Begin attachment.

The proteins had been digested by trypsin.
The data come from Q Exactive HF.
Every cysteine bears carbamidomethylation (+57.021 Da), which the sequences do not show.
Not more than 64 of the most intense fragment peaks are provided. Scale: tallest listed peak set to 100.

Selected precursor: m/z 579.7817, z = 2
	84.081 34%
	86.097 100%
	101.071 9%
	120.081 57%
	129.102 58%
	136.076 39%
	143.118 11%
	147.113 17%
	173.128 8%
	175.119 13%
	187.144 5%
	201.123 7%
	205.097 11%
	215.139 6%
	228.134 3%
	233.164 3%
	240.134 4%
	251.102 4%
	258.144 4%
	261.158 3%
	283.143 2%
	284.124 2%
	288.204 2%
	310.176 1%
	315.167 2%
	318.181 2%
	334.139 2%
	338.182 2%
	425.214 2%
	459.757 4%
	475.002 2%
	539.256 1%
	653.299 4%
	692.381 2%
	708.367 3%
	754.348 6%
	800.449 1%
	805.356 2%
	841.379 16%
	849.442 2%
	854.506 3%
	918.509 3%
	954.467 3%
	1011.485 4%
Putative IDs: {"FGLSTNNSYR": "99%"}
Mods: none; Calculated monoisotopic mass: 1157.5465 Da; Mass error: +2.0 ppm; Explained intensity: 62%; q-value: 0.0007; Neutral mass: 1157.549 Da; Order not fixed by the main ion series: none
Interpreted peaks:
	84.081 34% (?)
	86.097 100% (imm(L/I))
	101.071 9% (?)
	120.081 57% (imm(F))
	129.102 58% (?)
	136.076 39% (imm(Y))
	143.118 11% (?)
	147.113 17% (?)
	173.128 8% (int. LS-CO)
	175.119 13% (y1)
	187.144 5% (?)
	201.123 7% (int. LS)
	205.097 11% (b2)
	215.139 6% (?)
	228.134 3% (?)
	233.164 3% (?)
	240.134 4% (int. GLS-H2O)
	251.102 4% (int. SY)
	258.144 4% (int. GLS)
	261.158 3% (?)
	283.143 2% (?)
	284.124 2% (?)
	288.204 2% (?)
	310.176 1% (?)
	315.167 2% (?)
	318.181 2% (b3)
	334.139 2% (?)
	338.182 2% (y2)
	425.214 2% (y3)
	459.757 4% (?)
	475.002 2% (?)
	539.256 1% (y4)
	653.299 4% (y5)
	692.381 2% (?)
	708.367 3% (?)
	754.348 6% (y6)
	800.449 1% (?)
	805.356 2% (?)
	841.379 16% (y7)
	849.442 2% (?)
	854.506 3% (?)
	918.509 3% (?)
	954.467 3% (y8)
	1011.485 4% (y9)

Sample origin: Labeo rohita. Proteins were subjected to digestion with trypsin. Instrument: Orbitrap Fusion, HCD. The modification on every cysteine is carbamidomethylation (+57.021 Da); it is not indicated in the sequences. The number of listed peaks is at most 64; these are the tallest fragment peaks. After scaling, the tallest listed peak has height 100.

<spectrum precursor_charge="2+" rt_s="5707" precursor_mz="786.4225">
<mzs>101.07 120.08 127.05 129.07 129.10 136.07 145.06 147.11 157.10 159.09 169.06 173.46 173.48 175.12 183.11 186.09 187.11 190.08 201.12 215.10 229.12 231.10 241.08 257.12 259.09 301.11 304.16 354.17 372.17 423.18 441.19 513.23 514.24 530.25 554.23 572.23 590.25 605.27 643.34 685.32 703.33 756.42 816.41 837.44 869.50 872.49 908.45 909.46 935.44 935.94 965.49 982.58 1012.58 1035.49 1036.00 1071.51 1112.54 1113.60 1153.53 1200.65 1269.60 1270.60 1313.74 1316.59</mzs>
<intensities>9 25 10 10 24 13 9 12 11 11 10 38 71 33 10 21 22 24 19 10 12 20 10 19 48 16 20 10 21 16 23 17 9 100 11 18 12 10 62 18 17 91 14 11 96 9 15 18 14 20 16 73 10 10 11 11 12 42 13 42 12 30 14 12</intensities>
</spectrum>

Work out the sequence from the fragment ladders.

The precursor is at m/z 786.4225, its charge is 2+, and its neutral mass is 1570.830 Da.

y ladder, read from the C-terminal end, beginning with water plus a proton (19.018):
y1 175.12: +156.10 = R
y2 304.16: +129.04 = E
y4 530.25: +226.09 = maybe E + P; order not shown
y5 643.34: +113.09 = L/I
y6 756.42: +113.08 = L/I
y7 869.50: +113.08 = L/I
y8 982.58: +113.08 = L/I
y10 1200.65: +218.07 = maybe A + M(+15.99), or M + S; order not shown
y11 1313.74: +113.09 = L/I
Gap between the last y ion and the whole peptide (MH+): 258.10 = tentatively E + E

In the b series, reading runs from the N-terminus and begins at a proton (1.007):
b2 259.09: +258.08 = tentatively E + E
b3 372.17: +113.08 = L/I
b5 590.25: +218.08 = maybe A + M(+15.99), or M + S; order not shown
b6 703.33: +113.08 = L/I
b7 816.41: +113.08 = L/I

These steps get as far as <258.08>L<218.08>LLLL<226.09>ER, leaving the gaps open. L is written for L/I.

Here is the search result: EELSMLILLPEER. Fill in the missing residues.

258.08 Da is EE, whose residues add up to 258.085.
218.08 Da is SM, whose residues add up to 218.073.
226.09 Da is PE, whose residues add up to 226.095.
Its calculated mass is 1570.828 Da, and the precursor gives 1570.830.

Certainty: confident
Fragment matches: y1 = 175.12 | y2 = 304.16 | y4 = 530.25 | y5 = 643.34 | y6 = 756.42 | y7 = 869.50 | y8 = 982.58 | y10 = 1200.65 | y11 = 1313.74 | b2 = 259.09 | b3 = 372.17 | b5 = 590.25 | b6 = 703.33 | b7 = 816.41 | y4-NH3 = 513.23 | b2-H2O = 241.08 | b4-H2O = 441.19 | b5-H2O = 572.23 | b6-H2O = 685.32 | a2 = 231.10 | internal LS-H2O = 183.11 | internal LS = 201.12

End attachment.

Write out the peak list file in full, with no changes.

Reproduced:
The proteins had been digested by trypsin.
The data come from Q Exactive HF.
Every cysteine bears carbamidomethylation (+57.021 Da), which the sequences do not show.
Not more than 64 of the most intense fragment peaks are provided. Scale: tallest listed peak set to 100.

Selected precursor: m/z 579.7817, z = 2
	84.081 34%
	86.097 100%
	101.071 9%
	120.081 57%
	129.102 58%
	136.076 39%
	143.118 11%
	147.113 17%
	173.128 8%
	175.119 13%
	187.144 5%
	201.123 7%
	205.097 11%
	215.139 6%
	228.134 3%
	233.164 3%
	240.134 4%
	251.102 4%
	258.144 4%
	261.158 3%
	283.143 2%
	284.124 2%
	288.204 2%
	310.176 1%
	315.167 2%
	318.181 2%
	334.139 2%
	338.182 2%
	425.214 2%
	459.757 4%
	475.002 2%
	539.256 1%
	653.299 4%
	692.381 2%
	708.367 3%
	754.348 6%
	800.449 1%
	805.356 2%
	841.379 16%
	849.442 2%
	854.506 3%
	918.509 3%
	954.467 3%
	1011.485 4%
Putative IDs: {"FGLSTNNSYR": "99%"}
Mods: none; Calculated monoisotopic mass: 1157.5465 Da; Mass error: +2.0 ppm; Explained intensity: 62%; q-value: 0.0007; Neutral mass: 1157.549 Da; Order not fixed by the main ion series: none
Interpreted peaks:
	84.081 34% (?)
	86.097 100% (imm(L/I))
	101.071 9% (?)
	120.081 57% (imm(F))
	129.102 58% (?)
	136.076 39% (imm(Y))
	143.118 11% (?)
	147.113 17% (?)
	173.128 8% (int. LS-CO)
	175.119 13% (y1)
	187.144 5% (?)
	201.123 7% (int. LS)
	205.097 11% (b2)
	215.139 6% (?)
	228.134 3% (?)
	233.164 3% (?)
	240.134 4% (int. GLS-H2O)
	251.102 4% (int. SY)
	258.144 4% (int. GLS)
	261.158 3% (?)
	283.143 2% (?)
	284.124 2% (?)
	288.204 2% (?)
	310.176 1% (?)
	315.167 2% (?)
	318.181 2% (b3)
	334.139 2% (?)
	338.182 2% (y2)
	425.214 2% (y3)
	459.757 4% (?)
	475.002 2% (?)
	539.256 1% (y4)
	653.299 4% (y5)
	692.381 2% (?)
	708.367 3% (?)
	754.348 6% (y6)
	800.449 1% (?)
	805.356 2% (?)
	841.379 16% (y7)
	849.442 2% (?)
	854.506 3% (?)
	918.509 3% (?)
	954.467 3% (y8)
	1011.485 4% (y9)

Sample origin: Labeo rohita. Proteins were subjected to digestion with trypsin. Instrument: Orbitrap Fusion, HCD. The modification on every cysteine is carbamidomethylation (+57.021 Da); it is not indicated in the sequences. The number of listed peaks is at most 64; these are the tallest fragment peaks. After scaling, the tallest listed peak has height 100.

<spectrum precursor_charge="2+" rt_s="5707" precursor_mz="786.4225">
<mzs>101.07 120.08 127.05 129.07 129.10 136.07 145.06 147.11 157.10 159.09 169.06 173.46 173.48 175.12 183.11 186.09 187.11 190.08 201.12 215.10 229.12 231.10 241.08 257.12 259.09 301.11 304.16 354.17 372.17 423.18 441.19 513.23 514.24 530.25 554.23 572.23 590.25 605.27 643.34 685.32 703.33 756.42 816.41 837.44 869.50 872.49 908.45 909.46 935.44 935.94 965.49 982.58 1012.58 1035.49 1036.00 1071.51 1112.54 1113.60 1153.53 1200.65 1269.60 1270.60 1313.74 1316.59</mzs>
<intensities>9 25 10 10 24 13 9 12 11 11 10 38 71 33 10 21 22 24 19 10 12 20 10 19 48 16 20 10 21 16 23 17 9 100 11 18 12 10 62 18 17 91 14 11 96 9 15 18 14 20 16 73 10 10 11 11 12 42 13 42 12 30 14 12</intensities>
</spectrum>

Work out the sequence from the fragment ladders.

The precursor is at m/z 786.4225, its charge is 2+, and its neutral mass is 1570.830 Da.

y ladder, read from the C-terminal end, beginning with water plus a proton (19.018):
y1 175.12: +156.10 = R
y2 304.16: +129.04 = E
y4 530.25: +226.09 = maybe E + P; order not shown
y5 643.34: +113.09 = L/I
y6 756.42: +113.08 = L/I
y7 869.50: +113.08 = L/I
y8 982.58: +113.08 = L/I
y10 1200.65: +218.07 = maybe A + M(+15.99), or M + S; order not shown
y11 1313.74: +113.09 = L/I
Gap between the last y ion and the whole peptide (MH+): 258.10 = tentatively E + E

In the b series, reading runs from the N-terminus and begins at a proton (1.007):
b2 259.09: +258.08 = tentatively E + E
b3 372.17: +113.08 = L/I
b5 590.25: +218.08 = maybe A + M(+15.99), or M + S; order not shown
b6 703.33: +113.08 = L/I
b7 816.41: +113.08 = L/I

These steps get as far as <258.08>L<218.08>LLLL<226.09>ER, leaving the gaps open. L is written for L/I.

Here is the search result: EELSMLILLPEER. Fill in the missing residues.

258.08 Da is EE, whose residues add up to 258.085.
218.08 Da is SM, whose residues add up to 218.073.
226.09 Da is PE, whose residues add up to 226.095.
Its calculated mass is 1570.828 Da, and the precursor gives 1570.830.

Certainty: confident
Fragment matches: y1 = 175.12 | y2 = 304.16 | y4 = 530.25 | y5 = 643.34 | y6 = 756.42 | y7 = 869.50 | y8 = 982.58 | y10 = 1200.65 | y11 = 1313.74 | b2 = 259.09 | b3 = 372.17 | b5 = 590.25 | b6 = 703.33 | b7 = 816.41 | y4-NH3 = 513.23 | b2-H2O = 241.08 | b4-H2O = 441.19 | b5-H2O = 572.23 | b6-H2O = 685.32 | a2 = 231.10 | internal LS-H2O = 183.11 | internal LS = 201.12